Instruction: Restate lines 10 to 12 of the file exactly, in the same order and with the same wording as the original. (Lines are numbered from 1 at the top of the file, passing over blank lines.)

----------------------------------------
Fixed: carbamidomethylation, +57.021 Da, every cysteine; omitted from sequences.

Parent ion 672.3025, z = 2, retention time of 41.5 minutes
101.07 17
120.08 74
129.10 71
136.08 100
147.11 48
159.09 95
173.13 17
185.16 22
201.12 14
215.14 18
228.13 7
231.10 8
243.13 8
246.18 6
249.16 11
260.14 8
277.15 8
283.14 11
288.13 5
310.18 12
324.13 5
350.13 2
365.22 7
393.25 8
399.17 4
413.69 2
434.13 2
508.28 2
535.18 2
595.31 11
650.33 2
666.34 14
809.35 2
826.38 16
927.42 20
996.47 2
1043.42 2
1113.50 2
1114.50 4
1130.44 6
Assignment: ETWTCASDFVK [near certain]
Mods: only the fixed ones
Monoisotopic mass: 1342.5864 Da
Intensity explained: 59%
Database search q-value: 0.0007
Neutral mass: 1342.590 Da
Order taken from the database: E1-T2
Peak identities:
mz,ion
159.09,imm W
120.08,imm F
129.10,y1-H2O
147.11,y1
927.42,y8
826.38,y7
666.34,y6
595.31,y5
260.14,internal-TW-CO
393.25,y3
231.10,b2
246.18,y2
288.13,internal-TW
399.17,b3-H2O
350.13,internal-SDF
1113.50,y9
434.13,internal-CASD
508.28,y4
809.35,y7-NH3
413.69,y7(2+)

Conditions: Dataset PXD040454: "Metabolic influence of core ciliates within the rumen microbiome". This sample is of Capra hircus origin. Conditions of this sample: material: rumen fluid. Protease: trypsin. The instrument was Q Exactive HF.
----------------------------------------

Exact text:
185.16 22
201.12 14
215.14 18